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May 21, 2020

New Jersey residents warned of COVID-19 contact tracing scam

Suspicious text messages seek to extract personal information during public health crisis

Fraud Scams

New Jersey residents are advised to be on the lookout for scammers who claim to be COVID-19 contact tracers. Suspicious text messages documented across the state seek to steal personal information, officials said.

The New Jersey Department of Homeland Security and Preparedness is warning residents about a COVID-19 contact tracing scam that seeks to steal personal information amid the ongoing health crisis.

Scammers have been sending text messages that claim they are from local health departments and are notifying residents that they have come in contact with someone who tested positive for the coronavirus, officials said.

Thousands of hoax text messages have been confirmed in all 21 counties. Scammers are attempting to obtain Social Security numbers, birth dates, bank information, credit card numbers and insurance information.

A link being included in some text messages should not be clicked, as it may allow scammers to hijack control of devices, officials said.

Contact tracing is a critical tool used by health departments to prevent the spread of COVID-19. In most cases, contact tracers hired by health departments will call residents directly to inform them that they have been in contact with a person who tested positive. The goal of the call is to explain when and where the contact occurred, provide instructions on quarantining and respond to questions.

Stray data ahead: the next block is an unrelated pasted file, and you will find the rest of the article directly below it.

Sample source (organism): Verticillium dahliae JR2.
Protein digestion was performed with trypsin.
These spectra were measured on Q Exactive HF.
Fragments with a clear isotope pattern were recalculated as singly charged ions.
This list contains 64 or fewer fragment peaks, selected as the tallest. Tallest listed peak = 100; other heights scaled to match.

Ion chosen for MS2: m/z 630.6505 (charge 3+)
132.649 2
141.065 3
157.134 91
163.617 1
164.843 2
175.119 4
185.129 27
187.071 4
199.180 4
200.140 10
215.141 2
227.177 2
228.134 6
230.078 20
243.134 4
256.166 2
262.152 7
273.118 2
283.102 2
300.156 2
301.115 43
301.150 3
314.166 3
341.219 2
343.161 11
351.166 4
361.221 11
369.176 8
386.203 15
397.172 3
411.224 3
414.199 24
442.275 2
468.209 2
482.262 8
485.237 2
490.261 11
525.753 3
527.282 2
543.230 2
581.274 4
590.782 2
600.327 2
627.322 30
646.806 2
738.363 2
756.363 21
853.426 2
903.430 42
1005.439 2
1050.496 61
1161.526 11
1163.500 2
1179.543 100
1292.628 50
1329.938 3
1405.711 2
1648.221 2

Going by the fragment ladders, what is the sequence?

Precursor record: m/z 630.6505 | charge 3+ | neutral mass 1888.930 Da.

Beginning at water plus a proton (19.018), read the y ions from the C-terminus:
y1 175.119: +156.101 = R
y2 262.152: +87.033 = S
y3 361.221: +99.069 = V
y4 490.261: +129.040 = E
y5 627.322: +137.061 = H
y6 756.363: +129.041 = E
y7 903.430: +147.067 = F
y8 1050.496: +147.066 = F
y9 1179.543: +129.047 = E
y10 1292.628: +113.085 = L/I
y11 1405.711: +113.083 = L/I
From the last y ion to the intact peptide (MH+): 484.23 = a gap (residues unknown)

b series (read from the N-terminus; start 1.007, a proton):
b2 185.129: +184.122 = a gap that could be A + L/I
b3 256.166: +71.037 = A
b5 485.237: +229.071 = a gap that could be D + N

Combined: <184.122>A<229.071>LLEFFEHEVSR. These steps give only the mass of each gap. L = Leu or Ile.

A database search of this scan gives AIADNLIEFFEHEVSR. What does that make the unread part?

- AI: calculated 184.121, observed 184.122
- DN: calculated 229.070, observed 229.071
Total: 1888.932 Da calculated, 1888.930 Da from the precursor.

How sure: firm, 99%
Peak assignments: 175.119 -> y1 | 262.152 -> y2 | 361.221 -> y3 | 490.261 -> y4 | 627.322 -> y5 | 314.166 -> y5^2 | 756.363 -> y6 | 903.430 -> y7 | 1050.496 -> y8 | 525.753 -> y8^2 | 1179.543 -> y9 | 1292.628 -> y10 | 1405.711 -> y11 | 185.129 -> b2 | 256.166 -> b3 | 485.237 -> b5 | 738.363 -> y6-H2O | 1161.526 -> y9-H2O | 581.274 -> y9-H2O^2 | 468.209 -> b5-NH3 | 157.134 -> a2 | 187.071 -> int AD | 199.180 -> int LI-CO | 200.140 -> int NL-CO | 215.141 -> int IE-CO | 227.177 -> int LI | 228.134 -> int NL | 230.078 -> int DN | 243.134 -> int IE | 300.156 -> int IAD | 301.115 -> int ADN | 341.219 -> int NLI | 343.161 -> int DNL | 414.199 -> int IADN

A key facet of the contact tracer's job is to ensure privacy throughout the call. The personal information sought by scammers is not a part of contact tracing.

Earlier this week, the Federal Trade Commission issued a similar warning that contact tracing scams are surfacing across the country. 

Some states are now evaluating the use of an exposure notification tool developed by Google and Apple to assist health departments in the deployment of contact tracing programs.

The companies created a decentralized system that uses encrypted Bluetooth data to determine exposure risk. Apps developed by states that use this technology would be voluntary for residents to opt in and are considered a supplement to traditional contact tracing efforts.

"As states start to open and large-scale contact tracing begins, it is important to know that there will be scams and hoaxes preying on individuals and their fears of contracting the virus," homeland security officials said. "All information can be verified through trusted sources such as the New Jersey Department of Health."